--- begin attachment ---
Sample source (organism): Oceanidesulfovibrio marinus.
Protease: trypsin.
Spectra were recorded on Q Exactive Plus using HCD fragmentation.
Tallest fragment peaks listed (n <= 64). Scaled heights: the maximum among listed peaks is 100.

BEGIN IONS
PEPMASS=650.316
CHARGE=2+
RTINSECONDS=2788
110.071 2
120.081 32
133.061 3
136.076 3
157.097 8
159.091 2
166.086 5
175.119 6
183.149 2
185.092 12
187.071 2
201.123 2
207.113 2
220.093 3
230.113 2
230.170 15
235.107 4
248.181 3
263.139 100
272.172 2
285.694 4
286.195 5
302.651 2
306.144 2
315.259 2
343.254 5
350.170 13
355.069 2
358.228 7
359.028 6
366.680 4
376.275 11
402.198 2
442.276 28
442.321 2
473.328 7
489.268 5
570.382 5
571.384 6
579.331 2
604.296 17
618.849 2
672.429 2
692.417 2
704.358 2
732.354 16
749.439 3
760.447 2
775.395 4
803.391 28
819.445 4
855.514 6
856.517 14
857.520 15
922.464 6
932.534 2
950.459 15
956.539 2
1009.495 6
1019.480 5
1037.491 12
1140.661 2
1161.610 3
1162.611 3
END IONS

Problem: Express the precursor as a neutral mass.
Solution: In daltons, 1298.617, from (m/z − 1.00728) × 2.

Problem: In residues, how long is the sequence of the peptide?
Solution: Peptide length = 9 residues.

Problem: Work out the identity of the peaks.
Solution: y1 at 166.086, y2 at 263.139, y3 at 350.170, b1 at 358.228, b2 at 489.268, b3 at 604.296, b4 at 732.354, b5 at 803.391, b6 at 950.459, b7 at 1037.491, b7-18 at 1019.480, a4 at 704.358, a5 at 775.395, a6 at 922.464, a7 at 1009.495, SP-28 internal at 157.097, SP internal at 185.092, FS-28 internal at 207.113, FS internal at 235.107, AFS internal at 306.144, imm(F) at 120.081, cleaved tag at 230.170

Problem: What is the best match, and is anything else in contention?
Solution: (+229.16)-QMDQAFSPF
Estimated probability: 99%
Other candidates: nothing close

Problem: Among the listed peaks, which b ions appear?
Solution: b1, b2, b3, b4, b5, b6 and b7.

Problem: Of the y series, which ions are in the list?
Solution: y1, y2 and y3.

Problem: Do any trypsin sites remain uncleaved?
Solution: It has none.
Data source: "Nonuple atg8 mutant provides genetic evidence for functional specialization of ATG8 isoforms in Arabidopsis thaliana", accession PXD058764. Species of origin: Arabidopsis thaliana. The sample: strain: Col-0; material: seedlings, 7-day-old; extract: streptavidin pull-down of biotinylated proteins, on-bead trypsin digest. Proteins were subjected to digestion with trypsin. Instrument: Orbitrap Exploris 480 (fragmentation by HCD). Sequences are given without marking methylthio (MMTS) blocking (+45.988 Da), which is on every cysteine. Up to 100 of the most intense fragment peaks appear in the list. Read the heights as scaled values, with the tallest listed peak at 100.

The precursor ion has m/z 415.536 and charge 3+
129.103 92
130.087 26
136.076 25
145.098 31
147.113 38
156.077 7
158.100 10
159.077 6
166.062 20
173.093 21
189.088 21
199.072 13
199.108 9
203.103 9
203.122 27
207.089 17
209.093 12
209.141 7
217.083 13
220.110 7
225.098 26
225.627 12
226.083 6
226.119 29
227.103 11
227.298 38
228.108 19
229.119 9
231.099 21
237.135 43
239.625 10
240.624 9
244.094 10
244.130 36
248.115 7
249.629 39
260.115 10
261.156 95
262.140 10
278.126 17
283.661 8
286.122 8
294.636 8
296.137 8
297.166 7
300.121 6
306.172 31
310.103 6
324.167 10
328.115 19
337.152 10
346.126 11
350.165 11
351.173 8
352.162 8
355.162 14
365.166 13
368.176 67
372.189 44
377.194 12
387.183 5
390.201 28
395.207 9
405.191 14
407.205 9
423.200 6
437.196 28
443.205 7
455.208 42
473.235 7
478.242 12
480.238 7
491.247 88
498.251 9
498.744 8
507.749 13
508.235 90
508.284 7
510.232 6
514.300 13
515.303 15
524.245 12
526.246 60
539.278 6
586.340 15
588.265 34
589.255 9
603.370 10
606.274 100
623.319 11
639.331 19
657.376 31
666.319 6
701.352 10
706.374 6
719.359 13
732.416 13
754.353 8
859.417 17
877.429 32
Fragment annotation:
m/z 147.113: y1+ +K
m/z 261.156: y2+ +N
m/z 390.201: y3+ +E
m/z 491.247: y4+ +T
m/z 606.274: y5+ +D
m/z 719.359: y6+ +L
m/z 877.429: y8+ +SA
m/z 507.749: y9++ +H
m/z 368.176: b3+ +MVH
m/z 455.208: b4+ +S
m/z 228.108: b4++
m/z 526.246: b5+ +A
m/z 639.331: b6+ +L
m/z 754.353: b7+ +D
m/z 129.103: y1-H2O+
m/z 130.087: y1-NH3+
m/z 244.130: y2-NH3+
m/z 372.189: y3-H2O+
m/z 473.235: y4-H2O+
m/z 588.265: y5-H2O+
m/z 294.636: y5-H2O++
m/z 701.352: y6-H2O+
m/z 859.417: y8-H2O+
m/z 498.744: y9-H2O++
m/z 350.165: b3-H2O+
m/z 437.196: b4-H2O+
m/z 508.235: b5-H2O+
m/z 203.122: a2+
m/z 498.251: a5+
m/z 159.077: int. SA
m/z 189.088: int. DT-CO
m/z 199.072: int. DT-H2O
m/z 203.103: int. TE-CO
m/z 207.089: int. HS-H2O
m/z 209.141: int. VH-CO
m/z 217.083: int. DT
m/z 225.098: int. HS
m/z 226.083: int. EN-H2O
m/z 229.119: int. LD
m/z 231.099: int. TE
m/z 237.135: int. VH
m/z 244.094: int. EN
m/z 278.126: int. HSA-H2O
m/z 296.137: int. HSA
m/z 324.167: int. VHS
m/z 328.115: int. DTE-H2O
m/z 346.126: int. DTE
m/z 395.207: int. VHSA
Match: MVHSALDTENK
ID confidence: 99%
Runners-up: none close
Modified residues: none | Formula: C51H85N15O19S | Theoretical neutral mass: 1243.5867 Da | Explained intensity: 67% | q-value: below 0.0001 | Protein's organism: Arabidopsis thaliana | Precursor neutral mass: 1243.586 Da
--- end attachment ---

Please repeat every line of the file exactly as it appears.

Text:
Sample source (organism): Oceanidesulfovibrio marinus.
Protease: trypsin.
Spectra were recorded on Q Exactive Plus using HCD fragmentation.
Tallest fragment peaks listed (n <= 64). Scaled heights: the maximum among listed peaks is 100.

BEGIN IONS
PEPMASS=650.316
CHARGE=2+
RTINSECONDS=2788
110.071 2
120.081 32
133.061 3
136.076 3
157.097 8
159.091 2
166.086 5
175.119 6
183.149 2
185.092 12
187.071 2
201.123 2
207.113 2
220.093 3
230.113 2
230.170 15
235.107 4
248.181 3
263.139 100
272.172 2
285.694 4
286.195 5
302.651 2
306.144 2
315.259 2
343.254 5
350.170 13
355.069 2
358.228 7
359.028 6
366.680 4
376.275 11
402.198 2
442.276 28
442.321 2
473.328 7
489.268 5
570.382 5
571.384 6
579.331 2
604.296 17
618.849 2
672.429 2
692.417 2
704.358 2
732.354 16
749.439 3
760.447 2
775.395 4
803.391 28
819.445 4
855.514 6
856.517 14
857.520 15
922.464 6
932.534 2
950.459 15
956.539 2
1009.495 6
1019.480 5
1037.491 12
1140.661 2
1161.610 3
1162.611 3
END IONS

Problem: Express the precursor as a neutral mass.
Solution: In daltons, 1298.617, from (m/z − 1.00728) × 2.

Problem: In residues, how long is the sequence of the peptide?
Solution: Peptide length = 9 residues.

Problem: Work out the identity of the peaks.
Solution: y1 at 166.086, y2 at 263.139, y3 at 350.170, b1 at 358.228, b2 at 489.268, b3 at 604.296, b4 at 732.354, b5 at 803.391, b6 at 950.459, b7 at 1037.491, b7-18 at 1019.480, a4 at 704.358, a5 at 775.395, a6 at 922.464, a7 at 1009.495, SP-28 internal at 157.097, SP internal at 185.092, FS-28 internal at 207.113, FS internal at 235.107, AFS internal at 306.144, imm(F) at 120.081, cleaved tag at 230.170

Problem: What is the best match, and is anything else in contention?
Solution: (+229.16)-QMDQAFSPF
Estimated probability: 99%
Other candidates: nothing close

Problem: Among the listed peaks, which b ions appear?
Solution: b1, b2, b3, b4, b5, b6 and b7.

Problem: Of the y series, which ions are in the list?
Solution: y1, y2 and y3.

Problem: Do any trypsin sites remain uncleaved?
Solution: It has none.
Data source: "Nonuple atg8 mutant provides genetic evidence for functional specialization of ATG8 isoforms in Arabidopsis thaliana", accession PXD058764. Species of origin: Arabidopsis thaliana. The sample: strain: Col-0; material: seedlings, 7-day-old; extract: streptavidin pull-down of biotinylated proteins, on-bead trypsin digest. Proteins were subjected to digestion with trypsin. Instrument: Orbitrap Exploris 480 (fragmentation by HCD). Sequences are given without marking methylthio (MMTS) blocking (+45.988 Da), which is on every cysteine. Up to 100 of the most intense fragment peaks appear in the list. Read the heights as scaled values, with the tallest listed peak at 100.

The precursor ion has m/z 415.536 and charge 3+
129.103 92
130.087 26
136.076 25
145.098 31
147.113 38
156.077 7
158.100 10
159.077 6
166.062 20
173.093 21
189.088 21
199.072 13
199.108 9
203.103 9
203.122 27
207.089 17
209.093 12
209.141 7
217.083 13
220.110 7
225.098 26
225.627 12
226.083 6
226.119 29
227.103 11
227.298 38
228.108 19
229.119 9
231.099 21
237.135 43
239.625 10
240.624 9
244.094 10
244.130 36
248.115 7
249.629 39
260.115 10
261.156 95
262.140 10
278.126 17
283.661 8
286.122 8
294.636 8
296.137 8
297.166 7
300.121 6
306.172 31
310.103 6
324.167 10
328.115 19
337.152 10
346.126 11
350.165 11
351.173 8
352.162 8
355.162 14
365.166 13
368.176 67
372.189 44
377.194 12
387.183 5
390.201 28
395.207 9
405.191 14
407.205 9
423.200 6
437.196 28
443.205 7
455.208 42
473.235 7
478.242 12
480.238 7
491.247 88
498.251 9
498.744 8
507.749 13
508.235 90
508.284 7
510.232 6
514.300 13
515.303 15
524.245 12
526.246 60
539.278 6
586.340 15
588.265 34
589.255 9
603.370 10
606.274 100
623.319 11
639.331 19
657.376 31
666.319 6
701.352 10
706.374 6
719.359 13
732.416 13
754.353 8
859.417 17
877.429 32
Fragment annotation:
m/z 147.113: y1+ +K
m/z 261.156: y2+ +N
m/z 390.201: y3+ +E
m/z 491.247: y4+ +T
m/z 606.274: y5+ +D
m/z 719.359: y6+ +L
m/z 877.429: y8+ +SA
m/z 507.749: y9++ +H
m/z 368.176: b3+ +MVH
m/z 455.208: b4+ +S
m/z 228.108: b4++
m/z 526.246: b5+ +A
m/z 639.331: b6+ +L
m/z 754.353: b7+ +D
m/z 129.103: y1-H2O+
m/z 130.087: y1-NH3+
m/z 244.130: y2-NH3+
m/z 372.189: y3-H2O+
m/z 473.235: y4-H2O+
m/z 588.265: y5-H2O+
m/z 294.636: y5-H2O++
m/z 701.352: y6-H2O+
m/z 859.417: y8-H2O+
m/z 498.744: y9-H2O++
m/z 350.165: b3-H2O+
m/z 437.196: b4-H2O+
m/z 508.235: b5-H2O+
m/z 203.122: a2+
m/z 498.251: a5+
m/z 159.077: int. SA
m/z 189.088: int. DT-CO
m/z 199.072: int. DT-H2O
m/z 203.103: int. TE-CO
m/z 207.089: int. HS-H2O
m/z 209.141: int. VH-CO
m/z 217.083: int. DT
m/z 225.098: int. HS
m/z 226.083: int. EN-H2O
m/z 229.119: int. LD
m/z 231.099: int. TE
m/z 237.135: int. VH
m/z 244.094: int. EN
m/z 278.126: int. HSA-H2O
m/z 296.137: int. HSA
m/z 324.167: int. VHS
m/z 328.115: int. DTE-H2O
m/z 346.126: int. DTE
m/z 395.207: int. VHSA
Match: MVHSALDTENK
ID confidence: 99%
Runners-up: none close
Modified residues: none | Formula: C51H85N15O19S | Theoretical neutral mass: 1243.5867 Da | Explained intensity: 67% | q-value: below 0.0001 | Protein's organism: Arabidopsis thaliana | Precursor neutral mass: 1243.586 Da